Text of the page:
Thursday, November 13, 2008

Inking Advanced pt 1 - Logical line weights

Deciding on where to put thick and thin lines can almost be boiled down to a science. In 2 parts
1) Logical line weight
2) Emotional line weight


Here is a pencil drawing of a key pose from a scene. It needs to be inked.

The inking has to make sure that the charactr reads easily and quickly.
It needs to look solid.
It needs a hierarchy of line weights.
The lines need to flow around the forms.


The heaviest line weight is around the overall form of the pose or silhouette ("sillo")
I generally like a slightly heavier line at the bottom of major objects:
The jaw
the feet
This gives the whole character a feeling of weight.

This example still has a couple mistakes, but Brian is fixing them an I'll replace it.
Missing the cuff, the right side of the jacket fold
legs should have more consistent weight with the rest of the character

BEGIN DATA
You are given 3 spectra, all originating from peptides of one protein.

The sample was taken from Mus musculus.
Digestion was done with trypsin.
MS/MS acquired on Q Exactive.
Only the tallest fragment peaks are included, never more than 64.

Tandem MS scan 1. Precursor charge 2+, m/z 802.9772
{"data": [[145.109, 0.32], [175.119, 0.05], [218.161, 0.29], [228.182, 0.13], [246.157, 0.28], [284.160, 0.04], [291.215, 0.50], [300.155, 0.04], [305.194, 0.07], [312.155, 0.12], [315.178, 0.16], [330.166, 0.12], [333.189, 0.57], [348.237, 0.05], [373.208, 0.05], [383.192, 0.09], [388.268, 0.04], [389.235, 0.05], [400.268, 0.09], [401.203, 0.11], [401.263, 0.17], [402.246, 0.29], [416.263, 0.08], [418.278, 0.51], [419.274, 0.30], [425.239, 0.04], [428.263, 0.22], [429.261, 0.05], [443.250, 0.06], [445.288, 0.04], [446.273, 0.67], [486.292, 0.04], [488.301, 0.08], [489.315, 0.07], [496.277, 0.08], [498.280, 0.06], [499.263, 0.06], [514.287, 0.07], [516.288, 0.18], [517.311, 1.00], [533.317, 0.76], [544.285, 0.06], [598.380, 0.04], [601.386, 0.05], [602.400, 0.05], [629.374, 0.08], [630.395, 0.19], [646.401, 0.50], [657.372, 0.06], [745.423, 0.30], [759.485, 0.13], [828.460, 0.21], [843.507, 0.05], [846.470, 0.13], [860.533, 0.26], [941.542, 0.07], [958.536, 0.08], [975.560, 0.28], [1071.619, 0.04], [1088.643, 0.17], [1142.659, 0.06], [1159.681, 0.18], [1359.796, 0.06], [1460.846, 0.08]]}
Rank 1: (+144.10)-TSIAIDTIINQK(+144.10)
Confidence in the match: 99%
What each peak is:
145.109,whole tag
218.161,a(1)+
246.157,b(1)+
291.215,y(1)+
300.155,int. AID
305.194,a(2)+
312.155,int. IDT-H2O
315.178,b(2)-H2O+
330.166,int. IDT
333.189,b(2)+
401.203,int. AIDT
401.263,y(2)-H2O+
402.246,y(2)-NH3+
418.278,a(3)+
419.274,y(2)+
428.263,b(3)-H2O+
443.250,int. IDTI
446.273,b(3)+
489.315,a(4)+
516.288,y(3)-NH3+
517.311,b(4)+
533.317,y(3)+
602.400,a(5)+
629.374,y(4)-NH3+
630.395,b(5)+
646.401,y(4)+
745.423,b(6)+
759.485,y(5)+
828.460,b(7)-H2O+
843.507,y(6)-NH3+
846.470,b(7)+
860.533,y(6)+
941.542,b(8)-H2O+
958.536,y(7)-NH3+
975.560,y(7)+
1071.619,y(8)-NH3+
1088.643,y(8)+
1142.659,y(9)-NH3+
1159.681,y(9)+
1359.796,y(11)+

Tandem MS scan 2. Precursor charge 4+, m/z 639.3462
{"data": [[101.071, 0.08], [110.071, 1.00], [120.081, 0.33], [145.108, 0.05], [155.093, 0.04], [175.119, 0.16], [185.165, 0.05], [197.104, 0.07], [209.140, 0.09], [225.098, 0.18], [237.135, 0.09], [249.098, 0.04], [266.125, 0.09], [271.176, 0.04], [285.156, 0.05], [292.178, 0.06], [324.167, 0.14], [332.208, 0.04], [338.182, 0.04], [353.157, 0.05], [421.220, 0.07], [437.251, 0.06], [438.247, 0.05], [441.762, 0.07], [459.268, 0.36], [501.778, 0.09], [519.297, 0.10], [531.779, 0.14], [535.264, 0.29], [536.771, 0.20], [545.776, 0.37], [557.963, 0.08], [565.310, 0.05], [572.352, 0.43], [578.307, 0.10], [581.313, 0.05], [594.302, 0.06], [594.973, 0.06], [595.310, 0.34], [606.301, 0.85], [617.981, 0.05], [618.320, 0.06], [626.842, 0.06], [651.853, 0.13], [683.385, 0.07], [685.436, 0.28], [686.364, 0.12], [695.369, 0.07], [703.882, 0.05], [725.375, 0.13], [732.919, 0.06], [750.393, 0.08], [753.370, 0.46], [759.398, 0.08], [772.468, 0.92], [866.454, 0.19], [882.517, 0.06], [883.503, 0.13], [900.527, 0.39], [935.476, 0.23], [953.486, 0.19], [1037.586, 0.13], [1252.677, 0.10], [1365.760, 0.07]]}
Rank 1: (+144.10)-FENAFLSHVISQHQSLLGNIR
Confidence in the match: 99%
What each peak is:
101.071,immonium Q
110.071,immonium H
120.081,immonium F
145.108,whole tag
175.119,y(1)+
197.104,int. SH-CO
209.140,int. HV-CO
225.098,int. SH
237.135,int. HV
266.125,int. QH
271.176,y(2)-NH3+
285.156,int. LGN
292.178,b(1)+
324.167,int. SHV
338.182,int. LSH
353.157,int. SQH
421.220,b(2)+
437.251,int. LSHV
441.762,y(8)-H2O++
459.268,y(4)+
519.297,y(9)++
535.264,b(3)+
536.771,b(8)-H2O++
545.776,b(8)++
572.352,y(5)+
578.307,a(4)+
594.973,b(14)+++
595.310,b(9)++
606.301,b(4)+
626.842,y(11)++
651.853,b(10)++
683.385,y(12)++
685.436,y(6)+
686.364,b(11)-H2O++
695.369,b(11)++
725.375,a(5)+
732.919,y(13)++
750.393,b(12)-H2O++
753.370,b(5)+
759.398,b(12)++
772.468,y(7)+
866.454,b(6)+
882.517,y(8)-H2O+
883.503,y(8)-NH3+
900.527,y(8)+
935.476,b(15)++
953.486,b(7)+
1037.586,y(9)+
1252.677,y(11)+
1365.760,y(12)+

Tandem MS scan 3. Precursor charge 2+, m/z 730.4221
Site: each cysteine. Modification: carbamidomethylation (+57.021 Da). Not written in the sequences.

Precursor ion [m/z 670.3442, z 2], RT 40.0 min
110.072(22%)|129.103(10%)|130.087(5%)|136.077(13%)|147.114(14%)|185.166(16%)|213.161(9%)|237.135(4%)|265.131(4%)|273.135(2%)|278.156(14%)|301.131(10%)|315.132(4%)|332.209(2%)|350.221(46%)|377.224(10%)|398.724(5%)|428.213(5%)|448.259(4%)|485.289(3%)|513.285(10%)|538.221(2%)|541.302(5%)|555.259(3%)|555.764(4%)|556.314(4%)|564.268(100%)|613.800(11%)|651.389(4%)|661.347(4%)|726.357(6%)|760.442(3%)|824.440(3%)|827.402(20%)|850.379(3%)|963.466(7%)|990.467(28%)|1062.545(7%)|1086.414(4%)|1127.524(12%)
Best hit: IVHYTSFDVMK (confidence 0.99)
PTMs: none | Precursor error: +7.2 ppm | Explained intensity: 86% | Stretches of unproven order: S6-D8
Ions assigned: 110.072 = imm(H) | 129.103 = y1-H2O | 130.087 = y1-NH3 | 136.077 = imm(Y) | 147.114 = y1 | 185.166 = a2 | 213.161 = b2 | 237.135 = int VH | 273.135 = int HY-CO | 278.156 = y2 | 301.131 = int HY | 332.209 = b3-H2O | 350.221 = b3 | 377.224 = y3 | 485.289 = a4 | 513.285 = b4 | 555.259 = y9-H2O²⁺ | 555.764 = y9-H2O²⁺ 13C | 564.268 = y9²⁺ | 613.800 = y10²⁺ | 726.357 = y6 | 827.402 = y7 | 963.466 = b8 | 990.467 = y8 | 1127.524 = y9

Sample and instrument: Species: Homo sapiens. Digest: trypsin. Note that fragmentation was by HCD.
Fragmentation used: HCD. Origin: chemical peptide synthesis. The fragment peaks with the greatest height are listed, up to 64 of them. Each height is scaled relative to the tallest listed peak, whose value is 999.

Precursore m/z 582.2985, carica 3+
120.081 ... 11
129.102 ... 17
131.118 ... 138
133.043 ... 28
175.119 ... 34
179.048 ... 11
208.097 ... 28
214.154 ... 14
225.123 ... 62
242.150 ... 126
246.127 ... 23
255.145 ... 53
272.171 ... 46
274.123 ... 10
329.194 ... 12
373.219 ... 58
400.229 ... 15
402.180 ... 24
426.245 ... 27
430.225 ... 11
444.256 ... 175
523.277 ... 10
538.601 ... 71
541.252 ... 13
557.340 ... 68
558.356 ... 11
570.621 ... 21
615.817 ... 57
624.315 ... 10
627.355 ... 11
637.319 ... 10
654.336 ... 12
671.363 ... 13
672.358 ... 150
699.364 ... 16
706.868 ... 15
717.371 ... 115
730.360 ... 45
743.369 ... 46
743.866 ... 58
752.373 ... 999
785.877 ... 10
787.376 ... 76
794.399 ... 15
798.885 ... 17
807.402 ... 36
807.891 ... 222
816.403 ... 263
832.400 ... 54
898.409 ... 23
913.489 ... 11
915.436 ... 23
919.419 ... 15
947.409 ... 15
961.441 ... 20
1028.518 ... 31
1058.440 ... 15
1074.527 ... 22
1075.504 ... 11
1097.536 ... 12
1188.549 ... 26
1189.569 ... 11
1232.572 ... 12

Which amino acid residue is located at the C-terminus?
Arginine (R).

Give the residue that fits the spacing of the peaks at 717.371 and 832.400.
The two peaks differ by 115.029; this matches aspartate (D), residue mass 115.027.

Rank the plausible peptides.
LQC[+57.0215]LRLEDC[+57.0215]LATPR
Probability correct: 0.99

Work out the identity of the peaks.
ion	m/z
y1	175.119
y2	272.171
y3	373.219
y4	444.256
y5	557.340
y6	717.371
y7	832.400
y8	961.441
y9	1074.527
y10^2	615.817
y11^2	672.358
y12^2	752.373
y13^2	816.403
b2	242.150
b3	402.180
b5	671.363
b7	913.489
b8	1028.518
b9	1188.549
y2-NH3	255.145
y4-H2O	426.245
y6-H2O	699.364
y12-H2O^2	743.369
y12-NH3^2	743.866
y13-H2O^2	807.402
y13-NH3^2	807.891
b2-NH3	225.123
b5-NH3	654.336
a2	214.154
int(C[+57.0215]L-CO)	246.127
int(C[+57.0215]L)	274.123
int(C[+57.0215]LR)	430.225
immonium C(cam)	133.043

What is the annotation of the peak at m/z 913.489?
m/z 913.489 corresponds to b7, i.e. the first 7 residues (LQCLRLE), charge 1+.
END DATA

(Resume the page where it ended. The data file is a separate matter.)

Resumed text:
The bottom of the left cuff should be inked in this weight

2) 2ND WEIGHT LEVEL slightly less heavy
Design elements that are subdivisions of the overall character have a line weight that is still thick,
but slightly thinner than the outline of the sillo
Like clothes, or the outline of the hair (not the individual hairs, but the overall form of the hair)
Or color separations on animal characters

The details, wrinkles folds etc are the thinnest lines
They should not be totally one weight though, they should be slightly thicker in the middle
These lines need to flow around the larger shapes in the same form and perspective
Where these detail lines come to a stop in open space (like the fold on the jacket) -the ends should taper to a point.






The face is the most important part of every cartoon character. It follows the logical line weight aproach overall, but also has an "emotional line weight" that helps us see the expressions...


Hannes Pasqualini said...

Hallo Mr.John K
This is very useful article, well, in fact I find your whole blog very interesting (how could it not be?) I just don't have a lot to add to it usually, comment wise, I mean.

About the inking thing... Actually I have never really been thinking that much about what logic I actually use to ink my characters... it's probably a bit different in comics than it is in animation. But now the real big question is: what is it that gives meaning to a line? I know this is a discussion that can go from here to eternity... and reminds me a lot about the big discussion in design and architecture, about what function is...